Line producers are often in a very uncomfortable spot in newsrooms.  You are in charge of a newscast, yet you are not a manager with any teeth.  Competition between producers generally is pretty intense so you cannot really confide in another producer at your station.  Your job is confusing for other people in the newsroom to really grasp.  You don’t want to spill your guts to your EP, so it can appear in your review a few months later.

So who do you align yourself with?  I always had the best luck with directors and assignment editors.

In the article “Right Hand Meet Your Left” I describe why having a good relationship with your director is important.  Now I want to talk more about the benefits of this smart alliance.

Directors tend to be extremely detail oriented.  That means they can pick up on things you might do that you aren’t even aware of.  When starting out as a producer, I had problems with my weekend newscasts timing out correctly.  During the morning and weekday noon shows, I had no timing problems.  I tried different techniques for several weeks with no luck.  I was ready to pull my hair out!  Then I decided to ask the director for advice. But, he was much more experienced and I was concerned he would think less of me.  When I finally asked if he noticed anything about my timing he said: “Yes. I’ve been waiting for you to ask. I didn’t want to seem pushy.”  Turns out, the final commercial break varied wildly from the rundown format.  I had never known to check the traffic log for my breaks.  That was never taught to me.  He showed me where to get the log and what to look for.  I never mistimed a show again.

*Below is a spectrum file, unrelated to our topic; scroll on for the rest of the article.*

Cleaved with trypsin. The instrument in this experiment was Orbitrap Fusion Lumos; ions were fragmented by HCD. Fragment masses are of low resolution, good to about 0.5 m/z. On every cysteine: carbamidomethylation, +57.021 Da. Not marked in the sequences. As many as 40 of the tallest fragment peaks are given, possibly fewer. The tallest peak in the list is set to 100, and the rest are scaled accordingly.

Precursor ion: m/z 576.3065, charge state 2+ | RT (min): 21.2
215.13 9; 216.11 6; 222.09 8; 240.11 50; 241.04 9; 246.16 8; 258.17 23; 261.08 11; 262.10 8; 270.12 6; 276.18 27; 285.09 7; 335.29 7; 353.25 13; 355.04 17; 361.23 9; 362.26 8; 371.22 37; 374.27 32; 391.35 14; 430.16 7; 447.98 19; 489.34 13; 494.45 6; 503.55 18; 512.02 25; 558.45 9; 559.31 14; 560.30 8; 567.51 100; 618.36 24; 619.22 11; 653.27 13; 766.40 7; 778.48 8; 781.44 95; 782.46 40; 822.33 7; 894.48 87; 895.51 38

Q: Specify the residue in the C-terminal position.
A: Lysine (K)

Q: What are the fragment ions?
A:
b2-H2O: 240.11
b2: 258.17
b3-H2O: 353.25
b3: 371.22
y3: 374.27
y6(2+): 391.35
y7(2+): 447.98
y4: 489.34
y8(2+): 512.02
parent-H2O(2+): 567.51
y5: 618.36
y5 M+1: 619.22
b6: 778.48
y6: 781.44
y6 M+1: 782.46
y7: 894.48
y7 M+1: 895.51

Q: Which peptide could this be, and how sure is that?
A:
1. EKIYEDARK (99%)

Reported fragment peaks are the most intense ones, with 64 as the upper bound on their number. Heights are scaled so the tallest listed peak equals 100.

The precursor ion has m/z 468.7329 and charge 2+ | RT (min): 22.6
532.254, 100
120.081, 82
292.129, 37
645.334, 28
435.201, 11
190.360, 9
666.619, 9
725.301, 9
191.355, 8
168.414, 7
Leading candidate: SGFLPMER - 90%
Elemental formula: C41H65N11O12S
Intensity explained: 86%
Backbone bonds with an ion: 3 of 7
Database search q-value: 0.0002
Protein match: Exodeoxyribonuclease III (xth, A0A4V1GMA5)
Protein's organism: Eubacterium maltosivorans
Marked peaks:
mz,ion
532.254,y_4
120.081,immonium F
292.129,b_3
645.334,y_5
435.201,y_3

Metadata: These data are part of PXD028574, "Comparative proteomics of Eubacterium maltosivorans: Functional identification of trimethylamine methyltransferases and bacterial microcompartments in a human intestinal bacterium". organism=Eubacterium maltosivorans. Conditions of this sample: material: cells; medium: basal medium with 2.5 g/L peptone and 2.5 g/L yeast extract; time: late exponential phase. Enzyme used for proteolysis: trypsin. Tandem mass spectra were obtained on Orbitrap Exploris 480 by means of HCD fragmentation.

Directors also tend to be dismissed by managers and other newsroom employees during a shift. Because of this, they hear everything and if you have developed a strong relationship based on trust, your director may give you a heads up when something big is about to happen that involves you.  Several times I found out management was considering moving me to another newscast, from my director.  I had several days to prepare before news management got around to telling me.  I never betrayed the director’s trust and was able to arm myself if I didn’t like the shift change to try and fight for “my show.”

In some shops directors are considered managers.  They are consulted before changes take place especially when it comes to formatting newscasts.  You want a heads up when possible and you want to be able to weigh in.  Several times directors came to me with proposed format or policy changes and asked my opinion before weighing in themselves.  We wanted to be on the same page to protect our shift.

The other smart alliance is with assignment editors.  (We will dedicate an entire article to assignment editors soon.  They are unsung heroes in many newsrooms.)  I went out of my way to develop a relationship with my assignment editors because often they are the next closest thing to producers in terms of constant grind.  Again, assignment editors are a type of manager, yet don’t really have teeth, just like producers.  And, just like producers, they sit down to work and don’t get downtime until they are in the car on the way home.  Assignment editors are also consulted on things that impact your shift, but involve the crews more.  They are a great resource for understanding what the crews in the field are going through during an actual shift.  Usually the crews are too swamped to fill you in themselves.  Crews know management will check in with the assignment desk and therefore usually tell the desk any elements first.  If you are not respectful to your assignment editor, you will not get as many updates about the crews and will not get to weigh in on how you want those updates. This can have a dramatic impact on your day-to-day job duties.  Also, if you are curt toward your assignment editor, you will end up having to constantly check the assignment file and scroll through hoping to figure out what the newest information is on local vo’s etc.  If you are respectful, you might get a top line or quick phone call so you know when to write local elements and when to wait for crucial information.